In numerous instances in older cases other crimes evidence had been admitted under the guise of showing identity or intent.   On closer scrutiny, those cases were in error.   In a well-reasoned opinion setting forth the history of the admittedly inconsistent rulings of the court on this point, the Supreme Court in People v. Tassell (1984) 36 Cal.3d 77, 201 Cal.Rptr. 567, 679 P.2d 1, indicated its disapproval of those older cases.  Tassell, following the principle of Thompson, held that a disputed issue has to exist to which the evidence has relevance to justify the consideration of its admission.   Considerations of prejudicial effect do not even arise unless the evidence relates to an ultimate fact that is “ ‘actually in dispute.’ ”  (Thompson, supra, 27 Cal.3d at pp. 315–318, 165 Cal.Rptr. 289, 611 P.2d 883;  Tassell, supra, 36 Cal.3d at p. 84, 201 Cal.Rptr. 567, 679 P.2d 1.)   The theory that evidence of other crimes is admissible to “corroborate the victim” as held in People v. Covert (1967) 249 Cal.App.2d 81, 57 Cal.Rptr. 220, was discredited.  (People v. Tassell, supra, 36 Cal.3d at pp. 85–89, 201 Cal.Rptr. 567, 679 P.2d 1.)

In September 1984 the Supreme Court reversed a conviction of murder with special circumstances because of the admission of evidence of uncharged prior offenses in People v. Alcala (1984) 36 Cal.3d 604, 205 Cal.Rptr. 775, 685 P.2d 1126.   The evidence was purportedly offered on a fundamental issue in the case, the identity of the defendant as the abductor and killer of the minor victims.   Footnote 18, page 634 of 36 Cal.3d, 205 Cal.Rptr. 775, 685 P.2d 1126 states that the separate rule in sex cases that prior sex offenses may be admitted to show common plan, scheme, or design without further examination of  their bearing on intent, identity, or any other disputed issue has been overruled.2

In December 1984 in People v. Bigelow (1984) 37 Cal.3d 731, 209 Cal.Rptr. 328, 691 P.2d 994, the court found evidence of other crimes was improperly admitted under the standard of People v. Thompson, supra.

This line of cases would appear to have set at rest the entire issue of other crimes evidence in sex cases.   Not so, however, for in People v. Moon (1985) 165 Cal.App.3d 1074, 212 Cal.Rptr. 101, in March 1985 3 a unanimous decision of the First District Court of Appeal held that the Tassell court “seemed to leave open the possibility that in a proper case, prior sex offenses would be admissible on the theory that they and the charged offenses were part of a single plan.”  (Id., at p. 1081.)   The court then held that evidence of not remote uncharged incidents of sexual molestation of the prosecuting witnesses was properly admitted in Moon's trial and affirmed his conviction.   The Moon decision followed the reasoning of People v. Sylvia (1960) 54 Cal.2d 115, 4 Cal.Rptr. 509, 351 P.2d 781 and People v. Barney (1983) 143 Cal.App.3d 490, 192 Cal.Rptr. 172.   Barney, like Moon was an incest-type case.  Barney and Moon, based on Sylvia, held that the uncharged sex offenses may evidence the emotion of sexual passion toward a particular individual.   Such evidence tends to prove defendant would act to realize his desire.   It is not dependent upon defendant's bad character or his disposition to do wrongful acts.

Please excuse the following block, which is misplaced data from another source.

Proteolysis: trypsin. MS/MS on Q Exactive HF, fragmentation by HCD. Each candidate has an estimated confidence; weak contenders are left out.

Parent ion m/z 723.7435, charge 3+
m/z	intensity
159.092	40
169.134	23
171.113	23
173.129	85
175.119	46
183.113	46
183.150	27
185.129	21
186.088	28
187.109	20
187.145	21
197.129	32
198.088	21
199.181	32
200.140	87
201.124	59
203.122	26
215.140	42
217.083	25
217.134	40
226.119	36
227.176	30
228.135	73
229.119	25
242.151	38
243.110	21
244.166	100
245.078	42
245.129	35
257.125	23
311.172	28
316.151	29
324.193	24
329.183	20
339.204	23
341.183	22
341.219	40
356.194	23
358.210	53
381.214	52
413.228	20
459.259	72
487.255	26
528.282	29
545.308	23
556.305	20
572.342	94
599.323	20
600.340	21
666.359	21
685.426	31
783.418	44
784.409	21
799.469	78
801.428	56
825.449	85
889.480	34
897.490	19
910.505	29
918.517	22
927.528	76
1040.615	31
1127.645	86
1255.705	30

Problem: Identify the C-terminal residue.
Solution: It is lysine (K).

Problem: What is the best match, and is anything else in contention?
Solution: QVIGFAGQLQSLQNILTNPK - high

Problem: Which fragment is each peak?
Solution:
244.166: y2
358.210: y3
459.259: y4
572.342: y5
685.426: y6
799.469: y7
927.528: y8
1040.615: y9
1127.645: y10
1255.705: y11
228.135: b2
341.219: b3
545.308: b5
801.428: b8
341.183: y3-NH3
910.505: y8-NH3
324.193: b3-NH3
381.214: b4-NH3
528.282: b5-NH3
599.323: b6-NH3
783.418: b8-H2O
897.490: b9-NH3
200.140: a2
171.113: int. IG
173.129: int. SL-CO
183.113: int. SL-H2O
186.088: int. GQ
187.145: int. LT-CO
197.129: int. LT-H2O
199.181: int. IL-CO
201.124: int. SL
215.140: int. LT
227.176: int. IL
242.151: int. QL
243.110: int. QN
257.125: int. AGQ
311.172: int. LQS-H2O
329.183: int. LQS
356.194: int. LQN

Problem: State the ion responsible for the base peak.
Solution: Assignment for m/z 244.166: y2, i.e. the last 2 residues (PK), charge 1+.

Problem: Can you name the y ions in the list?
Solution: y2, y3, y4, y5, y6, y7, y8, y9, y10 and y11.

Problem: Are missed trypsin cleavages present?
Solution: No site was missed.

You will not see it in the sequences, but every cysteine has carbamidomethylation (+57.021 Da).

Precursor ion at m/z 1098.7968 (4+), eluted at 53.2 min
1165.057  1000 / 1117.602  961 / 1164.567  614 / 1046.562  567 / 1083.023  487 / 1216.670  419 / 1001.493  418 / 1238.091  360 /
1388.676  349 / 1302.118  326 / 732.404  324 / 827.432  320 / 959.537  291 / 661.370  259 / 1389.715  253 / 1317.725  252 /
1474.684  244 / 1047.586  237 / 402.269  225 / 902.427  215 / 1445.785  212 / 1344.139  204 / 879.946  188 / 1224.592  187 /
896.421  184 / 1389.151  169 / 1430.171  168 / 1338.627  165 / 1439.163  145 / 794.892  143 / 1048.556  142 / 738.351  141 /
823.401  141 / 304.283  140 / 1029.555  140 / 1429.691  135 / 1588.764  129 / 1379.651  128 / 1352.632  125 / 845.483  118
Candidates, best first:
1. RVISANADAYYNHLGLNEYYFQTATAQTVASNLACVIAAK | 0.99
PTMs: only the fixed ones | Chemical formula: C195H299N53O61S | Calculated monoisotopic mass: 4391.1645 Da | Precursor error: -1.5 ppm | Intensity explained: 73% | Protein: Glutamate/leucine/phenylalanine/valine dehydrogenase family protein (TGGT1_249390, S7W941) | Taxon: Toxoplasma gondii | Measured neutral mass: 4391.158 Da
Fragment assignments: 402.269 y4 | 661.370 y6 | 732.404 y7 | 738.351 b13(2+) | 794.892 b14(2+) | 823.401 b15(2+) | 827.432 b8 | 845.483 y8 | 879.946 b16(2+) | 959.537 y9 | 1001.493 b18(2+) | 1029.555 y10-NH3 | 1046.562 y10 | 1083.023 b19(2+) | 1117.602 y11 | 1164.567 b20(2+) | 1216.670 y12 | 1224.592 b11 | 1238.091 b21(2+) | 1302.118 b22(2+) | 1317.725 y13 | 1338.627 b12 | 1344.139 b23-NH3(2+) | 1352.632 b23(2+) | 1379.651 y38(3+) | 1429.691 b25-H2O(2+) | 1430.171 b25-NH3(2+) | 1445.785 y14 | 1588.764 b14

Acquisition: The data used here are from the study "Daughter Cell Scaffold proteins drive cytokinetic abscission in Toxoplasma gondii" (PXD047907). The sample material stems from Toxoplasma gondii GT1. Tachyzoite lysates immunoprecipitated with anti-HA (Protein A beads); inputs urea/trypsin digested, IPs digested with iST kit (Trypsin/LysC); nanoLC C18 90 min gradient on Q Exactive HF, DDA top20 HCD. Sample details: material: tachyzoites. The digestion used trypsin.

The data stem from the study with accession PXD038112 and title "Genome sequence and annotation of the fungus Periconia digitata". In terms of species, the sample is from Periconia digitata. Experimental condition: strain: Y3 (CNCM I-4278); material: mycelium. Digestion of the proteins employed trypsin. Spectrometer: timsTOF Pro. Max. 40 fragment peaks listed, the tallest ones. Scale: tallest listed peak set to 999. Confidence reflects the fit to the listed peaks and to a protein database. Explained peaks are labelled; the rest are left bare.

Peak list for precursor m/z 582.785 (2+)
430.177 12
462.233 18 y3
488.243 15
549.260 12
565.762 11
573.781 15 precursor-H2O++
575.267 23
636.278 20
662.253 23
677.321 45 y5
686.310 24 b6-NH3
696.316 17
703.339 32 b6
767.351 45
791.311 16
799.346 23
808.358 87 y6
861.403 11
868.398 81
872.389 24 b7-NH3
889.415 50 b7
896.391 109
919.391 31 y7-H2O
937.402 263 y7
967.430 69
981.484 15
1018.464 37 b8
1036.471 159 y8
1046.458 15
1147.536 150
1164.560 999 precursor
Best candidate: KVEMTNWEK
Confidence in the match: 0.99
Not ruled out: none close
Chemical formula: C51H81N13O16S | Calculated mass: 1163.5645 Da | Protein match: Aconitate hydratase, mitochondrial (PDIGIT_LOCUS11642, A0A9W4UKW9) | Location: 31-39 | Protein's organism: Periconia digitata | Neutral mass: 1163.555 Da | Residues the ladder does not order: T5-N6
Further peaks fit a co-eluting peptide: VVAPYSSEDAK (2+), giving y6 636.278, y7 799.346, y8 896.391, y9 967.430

We agree with Moon that absent express guidance from the Supreme Court, we do not conclude that Sylvia4 is no longer the law.

However, as the court said in Moon:

“The rule is not absolute;  an exception exists where the only prosecution evidence of the other offenses, as well as the only prosecution evidence as to the charged offenses is the uncorroborated testimony of the prosecuting witness.   Under those circumstances, the basic issue is the veracity of the witness and the defendant, and the trier of fact is not aided by the uncorroborated testimony of the prosecuting witness as to the prior offenses.   (People v. Dunnahoo, supra, 152 Cal.App.3d at p. 574 [199 Cal.Rptr. 796].)”  (People v. Moon, supra, 165 Cal.App.3d at p. 1079, 212 Cal.Rptr. 101.)

In Moon and Barney there was corroborating evidence of the uncharged offenses in that the children's testimony tended to corroborate one another.   Also, in Moon the defendant had admitted partial culpability to their mother and, in Barney, the court recited similarity of acts.   There is no similar corroboration in this case.